Healed seal being released in Atlantic Injured, diseased seal pup healthy, is heading for Maine and the sea.

April 23, 1991|By Robert Hilson Jr. | Robert Hilson Jr.,Evening Sun Staff

"Pup II," an injured harbor seal brought to the National Aquarium in Baltimore after washing ashore in Virginia in January, is to be released into the Atlantic Ocean off Cape Cod late today after a seven-hour truck ride to Massachusetts.

The seal, a 10-month-old male, has been given a clean bill of health by aquarium officials. The seal is the first marine mammal National Aquarium personnel have been able to nurse back to health and return to the wild, officials said yesterday while allowing a brief "photo opportunity" for Pup II at the aquarium.

"He's as good as new," Cheryl Messinger, the aquarium's marine mammal stranding coordinator. "He's slightly overweight, but that's OK."

When Pup II was brought to the Aquarium Jan. 29, he had suffered a torn left flipper, ling worms and dehydration, Messinger said. He was small and underweight.

Since then, Pup II has been given daily medication -- including antibiotics. His health now is normal and he has gained more than 40 pounds, Messinger said.

"Often by the time the animal strands, it is suffering from long-term injury of disease," said Brent Whitaker, aquarium veterinarian. "The odds are usually against us because the animal has been severely compromised. Our goal is to return the animal to the wild, but it isn't always possible."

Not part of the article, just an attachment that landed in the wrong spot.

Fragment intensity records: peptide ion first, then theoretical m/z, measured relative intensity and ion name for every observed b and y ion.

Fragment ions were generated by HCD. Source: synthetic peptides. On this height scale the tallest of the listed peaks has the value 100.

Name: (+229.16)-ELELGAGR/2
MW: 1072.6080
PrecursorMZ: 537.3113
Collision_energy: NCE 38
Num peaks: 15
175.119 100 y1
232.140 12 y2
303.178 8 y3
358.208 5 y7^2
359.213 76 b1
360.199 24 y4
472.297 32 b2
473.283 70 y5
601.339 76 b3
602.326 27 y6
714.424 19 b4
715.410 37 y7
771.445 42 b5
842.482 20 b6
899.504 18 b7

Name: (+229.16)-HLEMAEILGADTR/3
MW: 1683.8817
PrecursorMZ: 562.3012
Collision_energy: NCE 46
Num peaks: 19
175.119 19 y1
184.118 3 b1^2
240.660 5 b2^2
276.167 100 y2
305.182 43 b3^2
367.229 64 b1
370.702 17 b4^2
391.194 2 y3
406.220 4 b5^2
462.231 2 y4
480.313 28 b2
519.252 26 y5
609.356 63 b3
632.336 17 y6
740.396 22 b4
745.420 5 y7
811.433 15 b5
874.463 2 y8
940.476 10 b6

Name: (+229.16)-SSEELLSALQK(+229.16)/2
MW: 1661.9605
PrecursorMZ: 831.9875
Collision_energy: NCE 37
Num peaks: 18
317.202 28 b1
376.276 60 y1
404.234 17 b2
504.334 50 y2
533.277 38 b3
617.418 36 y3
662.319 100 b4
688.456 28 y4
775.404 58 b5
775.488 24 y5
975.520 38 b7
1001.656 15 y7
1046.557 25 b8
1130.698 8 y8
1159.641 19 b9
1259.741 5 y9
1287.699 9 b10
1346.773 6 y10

Another seal was found in Virginia about three weeks before Pup II. Aquarium officials cared for it for two months but the animal had to be destroyed when it was unable to eat by himself and was suffering from severe bacterial and viral infections.

Messinger said the extra weight Pup II has gained will help sustain him until he can reaccustom himself in the wild.

Just before being released today, Pup II was to have a patch of hair on his head dyed bright orange or pink so he can be easily identified bobbing in the water.

The dye, which washes out in a couple of months, will help nearby marine specialists track and monitor his health, Messinger said.

"If they're going to re-strand, they're going to do it within a couple of months," Messinger said. She said Pup II is the only seal along the East Coast being released within recent months with the colored markings.

Messinger said she isn't sure Pup II enjoyed himself all that much at the aquarium.

"It's stressful," she said. "It's something he'd rather not have. Most of the time they would hide from people."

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